Sharing The Share :

Good evening Marines, FMF Corpsmen, and FMF Chaplain!

One of the ways I Serve my tribe, all of you, is reading what I can when I can of what is in my email box from all of the veteran and skills lists I am a part of. Some of those are worthy of sharing, hence the title “Sharing The Share”!

I got an article from today that had some good advice on how to handle one’s day…

“This One Easy Habit Will Make You Better (and Happier) at Work

Being A Marine For Life

*NOTE*: So this post is the carefully edited and revised post that was supposed to go out initially, unfortunately, due to a technical glitch, the original draft with all of its errors and misspellings went out. My apologies for subjecting everyone to monstrous grammar, punctuation, and spelling I inadvertently submitted the social media world too.

Semper Gumby!

You know, I joined the Marine Corps because I was in love with a single mom and wanted to provide for them to the best of my ability. I was in high school, intillect wasn’t in short supply, but motivation was.

My childhood was one of the more seedy ones. If I am honest, think of the worst kind of family situations you can think of watching on your typical TV drama, and you wouldn’t be far off from what life at a Blumberg kid was. Cliche, yes, but my experience often is the cliche. So my lack of motivation wasn’t because I was lazy; it was because my parents had gotten it into their heads that I was the “Golden Boy.” The one that would figure out a way to justify the fact that people who should never, ever of had children did.  In their world, the best remedy for their error would have been if I had become a world-renowned Christian Missionary. Perhaps even lose my life trying to convert a tribe in the jungle to the perfect ways of Almighty God. So my lack of motivation was more of a rebellion against their overwhelming need than a lack of ability.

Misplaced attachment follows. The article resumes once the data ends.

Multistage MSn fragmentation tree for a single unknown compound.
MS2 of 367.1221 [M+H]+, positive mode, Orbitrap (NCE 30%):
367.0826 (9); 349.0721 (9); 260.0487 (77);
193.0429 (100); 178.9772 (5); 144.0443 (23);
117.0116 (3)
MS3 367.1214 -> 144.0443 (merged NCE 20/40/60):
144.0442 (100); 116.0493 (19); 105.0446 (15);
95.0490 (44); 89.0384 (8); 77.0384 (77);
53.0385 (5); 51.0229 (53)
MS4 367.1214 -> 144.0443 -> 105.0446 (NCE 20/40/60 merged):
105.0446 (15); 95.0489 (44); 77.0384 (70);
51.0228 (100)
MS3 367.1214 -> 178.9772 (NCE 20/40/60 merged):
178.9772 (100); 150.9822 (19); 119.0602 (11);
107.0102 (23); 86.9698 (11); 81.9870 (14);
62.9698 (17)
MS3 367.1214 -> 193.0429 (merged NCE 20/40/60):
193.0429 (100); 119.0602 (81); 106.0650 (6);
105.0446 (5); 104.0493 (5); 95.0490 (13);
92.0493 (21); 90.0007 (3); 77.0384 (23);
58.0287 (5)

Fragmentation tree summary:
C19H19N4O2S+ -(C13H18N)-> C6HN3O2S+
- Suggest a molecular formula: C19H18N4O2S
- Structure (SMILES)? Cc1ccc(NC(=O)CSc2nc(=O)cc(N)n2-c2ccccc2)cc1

Because of my family history, I had an unquenchable urge to prove that someone from my stock could successfully raise a “normal” family. Hence the obsessive love of a single teenage mother. I had no scholarships on the horizon and my six times divorced mother couldn’t afford college (the pre-requisite to having a ‘normal, successful family’). Military service could get me a degree if I didn’t get killed in war AND I would have performed my duty to my country as an honorable West Texas US citizen.

Initially, I wanted to enter the Naval Submarine program because of the technical proficiency it promised to get on board a Naval Sub. However, the Marine recruiter was a canny old Staff Sergeant who, knowing I had almost as much pride as I had in stubbornness, told me that the Marine Corps wasn’t for everyone. The SSgt said, “In fact, it was probably best that I stick with the Navy Submarine program,” and then proceeded to ignore me entirely. He had me, hook, line, and sinker.

Since I was only 17, I had to get my mother’s permission to join the Marines, which wasn’t easy. My aforementioned stubborness eventually won out against my mother’s since her stubborness has ever only been matched by my own.

So into the Marine Corps after graduation it was, and then I eloped with my High School sweetheart who had a penchant for messing around. Indeed, all of the ingredients were in place for the Epic Tale of Struggles that would ensue, and continues to this very day!

Now, as a 46 year old Marine Corps Veteran, I am posting on a website I built for my Marine Corps League Detachment 919, using skills I taught myself for this specific purpose and completed a “equipment check” for a podcast I am launching called “In The Fighting Hole” last night. In point of fact, I have been running myself ragged

The podcast is themed around Marine veteran’s who have been, who are, and who anticipate being in their own physical, metaphorical, or emotional fighting hole. Whether it is a Vietnam/Gulf War/Iraq?Aphganastan veteran, and their experiences “in the bush”, or a Woman Marine’s fighting hole battling gender discrimination, or a young Marine veteran’s “fighting hole” looking for employment in a swiftly changing technological employment landscape. I want to hear YOUR STORIES MARINES!

The 1st step? Go to our website,, and either send me an email , join, or give me feedback on the site (I read all feedback to improve the site), and be sure to make the subject of inquiry “PODCAST”, so I will know to get back with you.

The 2nd? Make room in your schedule for a 30 minute interview that can be in person or virtual within the next 5 weeks. I can do about 2 to 3 interviews per week. There will only be one 30 minute to an hour show per week.

Alright! In any case, we will be spreading the word about the Marine Corps League and the Marine for Life Network through this podcast. Let’s make Marine For Life a real thing and not a recruiting tagline!


Semper Fatres!

Marine Adrian ‘Yobi’ Blumberg, Commuications Officer/Quartermaster/Webmaster/Marine For Life Bay Area Liaison

510-703-1088,, or